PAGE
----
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Author = "Daniel C. Jones"


Gadfly supports advanced plot composition techniques like faceting, stacking, and layering.


It is easy to make multiple plots that all share a common dataset and axis.

using Gadfly, RDatasets
set_default_plot_size(14cm, 8cm) # hide
iris = dataset("datasets", "iris")
plot(iris, xgroup="Species", x="SepalLength", y="SepalWidth",

Geom.subplot_grid can similarly arrange plots vertically, or even in a 2D grid if there are two shared axes.


To composite plots derived from different datasets, or the same data but different axes, a declarative interface is used. The [Tutorial](@ref Rendering) showed how such disparate plots can be horizontally arranged with hstack. Here we illustrate how to vertically stack them with vstack or arrange them in a grid with gridstack. These commands allow more customization in regards to tick marks, axis labeling, and other plot details than is available with Geom.subplot_grid.

using Gadfly, RDatasets, Compose
iris = dataset("datasets", "iris")
set_default_plot_size(14cm, 16cm) # hide
fig1a = plot(iris, x=:SepalLength, y=:SepalWidth, Geom.point)
fig1b = plot(iris, x=:SepalLength, Geom.density,
             Guide.ylabel("density"), Coord.cartesian(xmin=4, xmax=8))

hstack and vstack can be composed to create arbitrary arrangements of panels.


If all rows or columns have the same number of panels, it's easiest to use gridstack.

gridstack([p1 p2; p3 p4])

For each of these commands, you can leave a panel empty by passing in a Compose.context() object.

using Compose
set_default_plot_size(21cm, 16cm) # hide
fig1c = plot(iris, x=:SepalWidth, Geom.density,
             Guide.ylabel("density"), Coord.cartesian(xmin=2, xmax=4.5))
gridstack(Union{Plot,Compose.Context}[fig1a fig1c; fig1b Compose.context()])

Note that in this case the array must be explicitly typed.

Lastly, title can be used to add a descriptive string to the top of a stack.

title(hstack(p1,p2), "My creative title")


Draw multiple layers onto the same plot by inputing Layer objects to plot.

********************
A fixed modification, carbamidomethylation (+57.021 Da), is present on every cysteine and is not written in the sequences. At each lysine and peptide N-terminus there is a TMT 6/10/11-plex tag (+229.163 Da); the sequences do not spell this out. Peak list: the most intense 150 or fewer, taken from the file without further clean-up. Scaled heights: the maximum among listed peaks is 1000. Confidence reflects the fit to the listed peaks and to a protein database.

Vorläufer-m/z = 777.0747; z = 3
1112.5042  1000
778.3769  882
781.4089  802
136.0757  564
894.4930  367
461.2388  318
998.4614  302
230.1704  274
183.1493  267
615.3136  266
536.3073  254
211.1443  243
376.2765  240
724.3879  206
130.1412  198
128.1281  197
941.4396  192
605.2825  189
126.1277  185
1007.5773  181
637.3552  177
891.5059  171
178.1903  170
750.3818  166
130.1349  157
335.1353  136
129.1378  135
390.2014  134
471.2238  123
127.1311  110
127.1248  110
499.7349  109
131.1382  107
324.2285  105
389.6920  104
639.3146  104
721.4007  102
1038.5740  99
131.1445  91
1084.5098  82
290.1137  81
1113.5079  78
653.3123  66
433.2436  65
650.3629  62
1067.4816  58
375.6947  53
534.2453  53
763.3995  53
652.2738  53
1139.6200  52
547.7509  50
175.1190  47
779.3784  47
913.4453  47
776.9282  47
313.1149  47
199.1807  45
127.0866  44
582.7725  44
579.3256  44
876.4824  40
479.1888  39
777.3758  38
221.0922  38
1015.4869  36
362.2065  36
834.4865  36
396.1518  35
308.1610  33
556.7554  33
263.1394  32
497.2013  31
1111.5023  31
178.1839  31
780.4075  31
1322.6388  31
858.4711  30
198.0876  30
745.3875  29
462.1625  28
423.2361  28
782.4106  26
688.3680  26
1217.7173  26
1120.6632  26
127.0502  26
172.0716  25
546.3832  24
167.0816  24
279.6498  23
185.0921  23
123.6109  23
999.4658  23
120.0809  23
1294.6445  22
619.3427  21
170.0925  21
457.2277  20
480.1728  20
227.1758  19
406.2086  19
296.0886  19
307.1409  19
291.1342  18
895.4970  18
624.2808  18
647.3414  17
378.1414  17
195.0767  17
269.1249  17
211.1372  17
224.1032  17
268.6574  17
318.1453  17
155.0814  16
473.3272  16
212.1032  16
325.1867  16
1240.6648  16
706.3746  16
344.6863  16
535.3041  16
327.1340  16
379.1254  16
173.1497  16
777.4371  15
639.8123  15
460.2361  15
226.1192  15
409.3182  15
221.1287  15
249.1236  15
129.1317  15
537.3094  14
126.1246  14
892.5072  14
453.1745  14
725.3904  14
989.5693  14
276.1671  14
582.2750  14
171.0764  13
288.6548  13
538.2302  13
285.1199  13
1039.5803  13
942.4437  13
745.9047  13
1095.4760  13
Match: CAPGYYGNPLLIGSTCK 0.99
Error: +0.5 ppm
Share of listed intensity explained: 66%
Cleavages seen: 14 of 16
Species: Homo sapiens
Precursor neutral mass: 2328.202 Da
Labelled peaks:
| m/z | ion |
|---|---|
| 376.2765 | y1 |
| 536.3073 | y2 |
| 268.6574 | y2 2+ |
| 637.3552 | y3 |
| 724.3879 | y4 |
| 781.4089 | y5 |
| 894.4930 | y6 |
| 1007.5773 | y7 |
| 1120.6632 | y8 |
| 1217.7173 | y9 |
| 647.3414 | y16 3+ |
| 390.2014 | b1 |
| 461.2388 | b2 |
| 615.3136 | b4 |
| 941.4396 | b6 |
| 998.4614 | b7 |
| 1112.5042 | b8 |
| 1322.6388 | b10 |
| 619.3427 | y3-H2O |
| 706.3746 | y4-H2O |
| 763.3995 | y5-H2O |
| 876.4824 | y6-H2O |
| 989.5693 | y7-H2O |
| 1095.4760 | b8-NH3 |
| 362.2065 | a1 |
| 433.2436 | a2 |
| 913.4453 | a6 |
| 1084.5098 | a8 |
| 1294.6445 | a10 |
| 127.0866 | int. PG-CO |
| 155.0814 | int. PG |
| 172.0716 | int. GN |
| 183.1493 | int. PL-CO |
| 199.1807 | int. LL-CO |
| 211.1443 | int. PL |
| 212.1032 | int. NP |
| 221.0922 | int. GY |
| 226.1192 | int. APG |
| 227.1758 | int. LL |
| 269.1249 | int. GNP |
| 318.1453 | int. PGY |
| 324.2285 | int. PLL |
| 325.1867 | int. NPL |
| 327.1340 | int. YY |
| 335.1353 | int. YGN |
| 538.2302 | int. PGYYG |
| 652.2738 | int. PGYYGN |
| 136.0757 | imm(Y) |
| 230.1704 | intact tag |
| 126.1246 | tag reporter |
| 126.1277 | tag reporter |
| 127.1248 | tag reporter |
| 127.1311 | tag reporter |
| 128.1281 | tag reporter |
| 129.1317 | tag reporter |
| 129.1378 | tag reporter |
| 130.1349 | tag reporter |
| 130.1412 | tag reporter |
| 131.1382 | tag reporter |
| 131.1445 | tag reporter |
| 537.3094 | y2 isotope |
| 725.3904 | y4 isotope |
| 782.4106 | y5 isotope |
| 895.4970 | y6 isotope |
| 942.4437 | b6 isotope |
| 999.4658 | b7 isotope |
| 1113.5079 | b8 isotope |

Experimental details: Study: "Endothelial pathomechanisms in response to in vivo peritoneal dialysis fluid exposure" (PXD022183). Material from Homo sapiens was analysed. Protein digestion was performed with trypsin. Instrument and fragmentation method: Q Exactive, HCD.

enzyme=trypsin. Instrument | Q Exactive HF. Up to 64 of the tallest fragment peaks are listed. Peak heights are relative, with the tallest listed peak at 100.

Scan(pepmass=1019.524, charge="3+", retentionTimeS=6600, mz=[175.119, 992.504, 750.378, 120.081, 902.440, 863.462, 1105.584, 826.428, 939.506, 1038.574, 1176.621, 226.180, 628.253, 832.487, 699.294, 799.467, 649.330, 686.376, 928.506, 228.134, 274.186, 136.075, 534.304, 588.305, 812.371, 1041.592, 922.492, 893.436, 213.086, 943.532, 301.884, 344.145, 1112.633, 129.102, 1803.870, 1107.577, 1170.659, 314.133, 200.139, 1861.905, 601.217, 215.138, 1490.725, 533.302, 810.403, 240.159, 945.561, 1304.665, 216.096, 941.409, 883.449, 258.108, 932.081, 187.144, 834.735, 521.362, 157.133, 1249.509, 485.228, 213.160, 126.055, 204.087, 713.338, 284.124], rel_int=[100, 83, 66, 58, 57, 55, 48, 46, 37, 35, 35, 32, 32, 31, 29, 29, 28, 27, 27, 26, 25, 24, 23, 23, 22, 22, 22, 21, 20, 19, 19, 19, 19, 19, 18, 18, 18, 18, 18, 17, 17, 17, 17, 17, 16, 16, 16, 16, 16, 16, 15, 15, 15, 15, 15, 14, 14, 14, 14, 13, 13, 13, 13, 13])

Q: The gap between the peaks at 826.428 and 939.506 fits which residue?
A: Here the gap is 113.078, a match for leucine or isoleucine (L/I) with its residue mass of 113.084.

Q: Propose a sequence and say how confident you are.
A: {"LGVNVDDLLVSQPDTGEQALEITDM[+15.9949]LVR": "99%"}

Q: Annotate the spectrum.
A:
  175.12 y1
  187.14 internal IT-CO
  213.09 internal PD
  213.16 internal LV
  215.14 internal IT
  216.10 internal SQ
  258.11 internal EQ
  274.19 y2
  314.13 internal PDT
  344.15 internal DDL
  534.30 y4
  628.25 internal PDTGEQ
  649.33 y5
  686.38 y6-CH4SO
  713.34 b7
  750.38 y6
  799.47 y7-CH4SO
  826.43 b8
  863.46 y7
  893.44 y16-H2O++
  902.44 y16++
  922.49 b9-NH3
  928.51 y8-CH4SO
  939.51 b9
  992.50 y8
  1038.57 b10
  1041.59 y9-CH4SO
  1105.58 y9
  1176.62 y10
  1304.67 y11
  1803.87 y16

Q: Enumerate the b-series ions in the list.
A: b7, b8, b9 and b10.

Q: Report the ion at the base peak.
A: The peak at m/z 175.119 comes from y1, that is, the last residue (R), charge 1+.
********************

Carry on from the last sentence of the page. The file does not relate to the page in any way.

using Gadfly, RDatasets, Distributions, StatsBase
set_default_plot_size(14cm, 8cm)
iris = dataset("datasets", "iris")
xdata = sort(iris[:SepalWidth])
ydata = cumsum(xdata)
line = layer(x=xdata, y=ydata, Geom.line, Theme(default_color="red"))
bars = layer(iris, x=:SepalWidth,
plot(line, bars)

Note that here we used both the DataFrame and AbstractArrays interface to layer, as well a Theme object. See Themes for more information on the latter.

You can also share the same DataFrame across different layers:

     layer(x=:SepalLength, y=:SepalWidth),
     layer(x=:PetalLength, y=:PetalWidth, Theme(default_color="red")))

In this case, Gadfly labels the axes with the column names of first layer listed. If this is not what is desired, Guides may be explicitly added.

     layer(x=:SepalLength, y=:SepalWidth),
     layer(x=:PetalLength, y=:PetalWidth, Theme(default_color="red")),
     Guide.xlabel("length"), Guide.ylabel("width"), Guide.title("Iris data"),

Note that while layer can input Geometries, Statistics, and Themes, it can not input Scales, Coordinates, or Guides.

The sequence in which layers are drawn, whether they overlap or not, can be controlled with the order keyword. Layers with lower order numbers are rendered first. If not specified, the default order for a layer is 0. Layers which have the same order number are drawn in the reverse order in which they appear in plot's input arguments.

bars = layer(iris, x=:SepalWidth,
line = layer(iris, x=xdata, y=ydata, Geom.line, Theme(default_color="red"),
plot(bars, line)